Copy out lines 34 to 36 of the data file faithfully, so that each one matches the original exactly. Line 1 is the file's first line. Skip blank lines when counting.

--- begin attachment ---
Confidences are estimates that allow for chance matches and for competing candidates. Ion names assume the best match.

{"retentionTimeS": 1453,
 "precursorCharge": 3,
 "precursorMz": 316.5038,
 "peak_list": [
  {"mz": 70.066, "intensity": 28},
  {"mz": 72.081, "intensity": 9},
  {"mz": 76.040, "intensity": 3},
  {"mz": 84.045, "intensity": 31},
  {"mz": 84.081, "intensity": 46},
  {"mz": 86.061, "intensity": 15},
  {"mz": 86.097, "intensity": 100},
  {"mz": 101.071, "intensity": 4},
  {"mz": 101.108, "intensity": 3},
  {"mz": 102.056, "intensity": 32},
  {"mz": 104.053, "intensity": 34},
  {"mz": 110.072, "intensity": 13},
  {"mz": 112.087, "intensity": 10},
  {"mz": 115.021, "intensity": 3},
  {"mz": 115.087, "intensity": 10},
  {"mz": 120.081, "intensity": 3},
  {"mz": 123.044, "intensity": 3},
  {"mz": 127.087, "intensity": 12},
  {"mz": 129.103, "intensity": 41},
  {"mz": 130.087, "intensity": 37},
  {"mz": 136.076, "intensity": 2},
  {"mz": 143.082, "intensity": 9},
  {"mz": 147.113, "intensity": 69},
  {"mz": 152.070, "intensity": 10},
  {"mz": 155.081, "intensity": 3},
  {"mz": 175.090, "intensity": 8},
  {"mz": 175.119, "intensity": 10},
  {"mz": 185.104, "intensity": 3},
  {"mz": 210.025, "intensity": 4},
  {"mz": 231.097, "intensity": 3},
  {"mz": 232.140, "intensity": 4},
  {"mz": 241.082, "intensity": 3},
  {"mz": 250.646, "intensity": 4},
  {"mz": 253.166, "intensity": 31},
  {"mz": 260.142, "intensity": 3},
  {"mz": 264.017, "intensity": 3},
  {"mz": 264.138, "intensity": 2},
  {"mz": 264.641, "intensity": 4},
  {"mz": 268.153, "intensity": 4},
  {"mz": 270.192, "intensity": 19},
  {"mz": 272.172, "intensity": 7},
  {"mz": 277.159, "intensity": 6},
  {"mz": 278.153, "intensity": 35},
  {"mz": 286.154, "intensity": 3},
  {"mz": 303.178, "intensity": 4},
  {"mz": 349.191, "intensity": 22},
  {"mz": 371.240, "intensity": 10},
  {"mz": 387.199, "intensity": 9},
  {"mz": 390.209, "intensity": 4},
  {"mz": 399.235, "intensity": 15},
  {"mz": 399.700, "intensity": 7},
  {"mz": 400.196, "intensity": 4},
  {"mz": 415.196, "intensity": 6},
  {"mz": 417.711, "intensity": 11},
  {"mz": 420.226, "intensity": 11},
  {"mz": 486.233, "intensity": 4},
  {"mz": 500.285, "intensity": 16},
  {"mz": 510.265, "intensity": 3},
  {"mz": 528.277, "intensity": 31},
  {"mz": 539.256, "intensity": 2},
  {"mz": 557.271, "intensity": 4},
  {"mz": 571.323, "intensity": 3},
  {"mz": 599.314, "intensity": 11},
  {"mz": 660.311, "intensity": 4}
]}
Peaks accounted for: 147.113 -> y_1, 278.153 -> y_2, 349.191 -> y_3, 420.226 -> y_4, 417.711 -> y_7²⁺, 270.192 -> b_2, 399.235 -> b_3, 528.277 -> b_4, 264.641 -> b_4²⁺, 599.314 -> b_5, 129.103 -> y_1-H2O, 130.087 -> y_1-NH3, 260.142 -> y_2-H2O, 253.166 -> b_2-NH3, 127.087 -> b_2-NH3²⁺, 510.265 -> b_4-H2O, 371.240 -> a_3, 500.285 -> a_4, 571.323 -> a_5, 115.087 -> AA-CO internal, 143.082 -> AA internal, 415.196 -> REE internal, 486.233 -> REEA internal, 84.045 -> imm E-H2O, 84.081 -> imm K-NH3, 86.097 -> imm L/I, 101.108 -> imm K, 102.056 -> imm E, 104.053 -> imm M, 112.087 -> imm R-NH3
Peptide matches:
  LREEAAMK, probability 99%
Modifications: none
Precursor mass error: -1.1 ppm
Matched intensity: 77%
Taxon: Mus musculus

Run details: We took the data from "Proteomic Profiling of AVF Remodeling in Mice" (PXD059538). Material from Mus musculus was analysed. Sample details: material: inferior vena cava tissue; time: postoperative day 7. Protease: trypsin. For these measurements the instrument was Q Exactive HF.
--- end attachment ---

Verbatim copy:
  {"mz": 210.025, "intensity": 4},
  {"mz": 231.097, "intensity": 3},
  {"mz": 232.140, "intensity": 4},